Did someone tell you that you needed a leg amputation?

The most difficult conversation I have as a podiatrist is telling patients they may lose their leg. My job and passion is to save every limb I possibly can. That's what podiatrists do, we keep people walking through palliative foot care, routine exams and educating on prevention. I love every part of my job and I've found a great deal of satisfaction helping people stay independent, pain-free and maintaining their "foot fitness."

However, a big part of my subspecialty is in wound care where people suffering from nonhealing wounds below the knee come to see me. I want to share with you this story about (consent obtained) a wonderful patient who found me. Let's call him Mr. Fish. 

Mr. Fish presented as a 70+ year old gentleman with multiple nonhealing wounds for at least 1 year on his leg. He suffered from type 2 diabetes, peripheral arterial disease, heart disease and is a chronic smoker and drinks alcohol regularly. He had seen at least 3 other specialists of a variety (vascular, general surgeon, internal medicine, other podiatrists, etc) who have all recommended a below knee amputation as a treatment plan. When I finally saw him, I have to say, I was in agreement. 

He says to me in sheer desperation, "is there anything you can do to save my leg?" I told him that with his current infection, medical co-morbidities and social history that I don't know for sure, but I can try. However, this will be a longterm treatment plan and he may still end up losing the leg. Think of wound care as a marathon, it will be a long stretch that requires dedication and commitment for success. It will mentally exhaust the patient and their caregivers including family members. There will be ups and downs, some setbacks, needed sacrifices (quit smoking and drinking), some achievements, and it won't be a smooth ride. Plus, we'll have to wrangle with their insurance company to pay for these treatments. He agreed to my treatment plan. 

Of course I wouldn't be writing this if there wasn't a happy ending but I don't want to mislead you to thinking that I can save everyone. Sometimes, patients come far too late for any viable intervention. This patient came at just the right time. Of course, sooner would have been better.

The photos demonstrate the progression from his initial presentation and then one year later where he is finally healed and walking independently. His leg is still attached to his body and he does not have pain. In the process, he developed multiple resistant infections, multiple hospitalizations were required, multiple attempts to establish an IV line because his veins were collapsing but we were able to deal with it right away. I have a wonderful cardiovascuar interventionalist who was able to help improve his circulation and his primary doctor to help with his medical management. I was attentive to any subtle changes and he trusted my expertise every step of the way.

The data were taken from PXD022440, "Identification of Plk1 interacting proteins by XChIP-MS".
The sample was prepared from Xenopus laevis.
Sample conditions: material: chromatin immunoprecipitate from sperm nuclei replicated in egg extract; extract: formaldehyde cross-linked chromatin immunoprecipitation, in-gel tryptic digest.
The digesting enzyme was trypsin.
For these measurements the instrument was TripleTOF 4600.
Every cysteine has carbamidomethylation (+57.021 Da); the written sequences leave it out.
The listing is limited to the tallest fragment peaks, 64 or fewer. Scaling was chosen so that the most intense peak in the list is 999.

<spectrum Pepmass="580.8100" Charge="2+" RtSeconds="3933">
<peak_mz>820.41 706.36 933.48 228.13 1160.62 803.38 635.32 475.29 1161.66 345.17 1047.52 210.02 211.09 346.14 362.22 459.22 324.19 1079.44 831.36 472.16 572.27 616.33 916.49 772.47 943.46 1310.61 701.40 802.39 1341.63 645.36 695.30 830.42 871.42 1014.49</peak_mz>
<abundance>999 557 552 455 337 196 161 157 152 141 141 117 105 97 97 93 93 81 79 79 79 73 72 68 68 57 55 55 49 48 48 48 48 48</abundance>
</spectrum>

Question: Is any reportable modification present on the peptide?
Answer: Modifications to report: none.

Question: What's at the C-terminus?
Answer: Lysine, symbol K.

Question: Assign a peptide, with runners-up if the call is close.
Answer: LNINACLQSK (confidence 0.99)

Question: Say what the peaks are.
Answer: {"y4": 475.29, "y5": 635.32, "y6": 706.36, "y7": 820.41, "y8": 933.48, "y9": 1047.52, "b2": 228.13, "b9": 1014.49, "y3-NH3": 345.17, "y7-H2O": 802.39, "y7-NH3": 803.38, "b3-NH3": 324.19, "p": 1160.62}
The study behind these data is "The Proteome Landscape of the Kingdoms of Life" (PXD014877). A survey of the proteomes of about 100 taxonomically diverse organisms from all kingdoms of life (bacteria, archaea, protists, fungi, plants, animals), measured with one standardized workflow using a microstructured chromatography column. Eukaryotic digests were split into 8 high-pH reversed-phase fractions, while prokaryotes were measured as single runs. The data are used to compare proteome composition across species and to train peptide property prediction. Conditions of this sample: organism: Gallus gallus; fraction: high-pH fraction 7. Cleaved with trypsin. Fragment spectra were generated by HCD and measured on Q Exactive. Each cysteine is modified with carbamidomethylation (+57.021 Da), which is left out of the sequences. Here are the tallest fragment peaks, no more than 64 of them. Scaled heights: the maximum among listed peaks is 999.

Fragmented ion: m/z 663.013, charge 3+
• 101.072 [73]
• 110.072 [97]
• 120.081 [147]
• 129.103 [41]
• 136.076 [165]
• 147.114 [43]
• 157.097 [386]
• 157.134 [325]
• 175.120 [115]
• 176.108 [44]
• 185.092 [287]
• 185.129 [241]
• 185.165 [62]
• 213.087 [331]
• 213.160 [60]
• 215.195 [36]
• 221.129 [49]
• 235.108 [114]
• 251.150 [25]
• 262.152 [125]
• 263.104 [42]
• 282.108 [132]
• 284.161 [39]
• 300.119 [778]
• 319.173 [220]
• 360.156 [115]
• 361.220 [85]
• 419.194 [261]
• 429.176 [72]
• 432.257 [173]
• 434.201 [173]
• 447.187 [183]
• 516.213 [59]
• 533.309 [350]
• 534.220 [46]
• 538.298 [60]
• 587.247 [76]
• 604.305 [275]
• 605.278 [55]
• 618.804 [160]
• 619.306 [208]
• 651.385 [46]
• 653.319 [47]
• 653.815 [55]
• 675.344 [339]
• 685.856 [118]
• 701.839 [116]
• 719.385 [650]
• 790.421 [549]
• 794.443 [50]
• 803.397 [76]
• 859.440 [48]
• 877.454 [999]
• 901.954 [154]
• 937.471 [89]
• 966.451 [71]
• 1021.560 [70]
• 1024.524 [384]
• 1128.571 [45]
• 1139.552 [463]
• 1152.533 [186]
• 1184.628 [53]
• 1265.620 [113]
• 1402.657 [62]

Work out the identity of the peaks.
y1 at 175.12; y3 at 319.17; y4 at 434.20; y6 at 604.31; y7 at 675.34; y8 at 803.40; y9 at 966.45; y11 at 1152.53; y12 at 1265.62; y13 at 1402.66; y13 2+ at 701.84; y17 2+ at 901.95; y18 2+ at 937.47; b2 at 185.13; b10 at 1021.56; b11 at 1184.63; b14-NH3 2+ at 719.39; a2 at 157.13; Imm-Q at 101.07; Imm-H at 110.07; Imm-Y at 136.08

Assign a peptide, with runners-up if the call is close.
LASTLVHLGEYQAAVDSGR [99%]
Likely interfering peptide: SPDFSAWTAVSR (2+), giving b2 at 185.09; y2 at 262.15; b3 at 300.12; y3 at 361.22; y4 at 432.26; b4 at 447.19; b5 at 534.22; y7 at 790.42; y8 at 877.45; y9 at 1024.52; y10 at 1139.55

Left  - exposed and dead Achilles tendon which had to be removed.  Middle  - first clean up.  Right  - multiple clean ups and eventual skin grafts leaving him completely wound-free and he is walking without complications.

Left - exposed and dead Achilles tendon which had to be removed. Middle - first clean up. Right - multiple clean ups and eventual skin grafts leaving him completely wound-free and he is walking without complications.

What's the lesson here? As a foot, ankle and wound specialist, I care about preventing amputations. If there is a glimmer of hope, physiologically speaking, and the resources are there (family support and medical doctors intimately involved), I feel a deep obligation to try before burning any bridges. Once you remove the leg, you can't go back. 

Could any of this have been prevented? Absolutely. Finding the right specialist who cares about you as a person and not just your disease and what insurance plan you carry is essential in long-term success. Preventive actions such as caring for yourself through diet, exercise and mental wellness is the utmost importance. Being proactive about your health, rather than waiting for something bad to happen to see the doctor, can sure save you a lot of trouble in the long run. 

My advice to you would be to have a podiatrist on your care team early on. If you need help finding a podiatrist in your area, visit the American Podiatric Medical Association. For more Feet Facts visit ACFAS.org.